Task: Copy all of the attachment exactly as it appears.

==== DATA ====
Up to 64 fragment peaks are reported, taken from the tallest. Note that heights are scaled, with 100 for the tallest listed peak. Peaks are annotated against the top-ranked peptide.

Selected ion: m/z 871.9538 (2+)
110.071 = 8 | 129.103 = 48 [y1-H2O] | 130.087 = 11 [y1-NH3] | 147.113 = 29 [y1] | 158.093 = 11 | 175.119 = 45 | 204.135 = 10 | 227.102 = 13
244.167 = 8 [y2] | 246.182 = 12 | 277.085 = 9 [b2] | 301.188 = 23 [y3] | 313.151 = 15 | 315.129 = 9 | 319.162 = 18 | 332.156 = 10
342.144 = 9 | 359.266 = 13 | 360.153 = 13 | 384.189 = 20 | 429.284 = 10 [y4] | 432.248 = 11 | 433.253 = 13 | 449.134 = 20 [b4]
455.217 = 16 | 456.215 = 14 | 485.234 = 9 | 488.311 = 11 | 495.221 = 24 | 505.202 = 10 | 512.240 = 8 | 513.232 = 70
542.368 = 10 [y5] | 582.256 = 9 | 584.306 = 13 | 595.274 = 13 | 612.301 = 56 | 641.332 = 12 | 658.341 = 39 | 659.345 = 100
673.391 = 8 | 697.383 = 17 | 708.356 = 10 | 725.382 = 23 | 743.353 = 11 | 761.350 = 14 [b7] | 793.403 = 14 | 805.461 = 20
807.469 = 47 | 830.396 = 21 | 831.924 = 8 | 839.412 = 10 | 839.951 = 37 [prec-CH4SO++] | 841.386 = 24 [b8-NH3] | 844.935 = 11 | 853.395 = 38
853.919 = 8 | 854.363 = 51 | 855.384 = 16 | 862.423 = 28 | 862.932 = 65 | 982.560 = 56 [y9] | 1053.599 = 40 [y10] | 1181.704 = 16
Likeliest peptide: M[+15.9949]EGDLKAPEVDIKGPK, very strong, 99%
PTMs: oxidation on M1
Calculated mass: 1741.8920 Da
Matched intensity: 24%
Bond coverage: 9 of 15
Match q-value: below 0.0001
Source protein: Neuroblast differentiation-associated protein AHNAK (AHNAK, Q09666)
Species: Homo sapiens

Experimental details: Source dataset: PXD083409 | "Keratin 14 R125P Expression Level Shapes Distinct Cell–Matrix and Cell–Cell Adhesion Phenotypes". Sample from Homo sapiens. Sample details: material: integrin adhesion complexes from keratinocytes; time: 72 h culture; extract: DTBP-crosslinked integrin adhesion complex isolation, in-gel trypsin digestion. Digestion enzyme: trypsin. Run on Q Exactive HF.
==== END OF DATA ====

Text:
Up to 64 fragment peaks are reported, taken from the tallest. Note that heights are scaled, with 100 for the tallest listed peak. Peaks are annotated against the top-ranked peptide.

Selected ion: m/z 871.9538 (2+)
110.071 = 8 | 129.103 = 48 [y1-H2O] | 130.087 = 11 [y1-NH3] | 147.113 = 29 [y1] | 158.093 = 11 | 175.119 = 45 | 204.135 = 10 | 227.102 = 13
244.167 = 8 [y2] | 246.182 = 12 | 277.085 = 9 [b2] | 301.188 = 23 [y3] | 313.151 = 15 | 315.129 = 9 | 319.162 = 18 | 332.156 = 10
342.144 = 9 | 359.266 = 13 | 360.153 = 13 | 384.189 = 20 | 429.284 = 10 [y4] | 432.248 = 11 | 433.253 = 13 | 449.134 = 20 [b4]
455.217 = 16 | 456.215 = 14 | 485.234 = 9 | 488.311 = 11 | 495.221 = 24 | 505.202 = 10 | 512.240 = 8 | 513.232 = 70
542.368 = 10 [y5] | 582.256 = 9 | 584.306 = 13 | 595.274 = 13 | 612.301 = 56 | 641.332 = 12 | 658.341 = 39 | 659.345 = 100
673.391 = 8 | 697.383 = 17 | 708.356 = 10 | 725.382 = 23 | 743.353 = 11 | 761.350 = 14 [b7] | 793.403 = 14 | 805.461 = 20
807.469 = 47 | 830.396 = 21 | 831.924 = 8 | 839.412 = 10 | 839.951 = 37 [prec-CH4SO++] | 841.386 = 24 [b8-NH3] | 844.935 = 11 | 853.395 = 38
853.919 = 8 | 854.363 = 51 | 855.384 = 16 | 862.423 = 28 | 862.932 = 65 | 982.560 = 56 [y9] | 1053.599 = 40 [y10] | 1181.704 = 16
Likeliest peptide: M[+15.9949]EGDLKAPEVDIKGPK, very strong, 99%
PTMs: oxidation on M1
Calculated mass: 1741.8920 Da
Matched intensity: 24%
Bond coverage: 9 of 15
Match q-value: below 0.0001
Source protein: Neuroblast differentiation-associated protein AHNAK (AHNAK, Q09666)
Species: Homo sapiens

Experimental details: Source dataset: PXD083409 | "Keratin 14 R125P Expression Level Shapes Distinct Cell–Matrix and Cell–Cell Adhesion Phenotypes". Sample from Homo sapiens. Sample details: material: integrin adhesion complexes from keratinocytes; time: 72 h culture; extract: DTBP-crosslinked integrin adhesion complex isolation, in-gel trypsin digestion. Digestion enzyme: trypsin. Run on Q Exactive HF.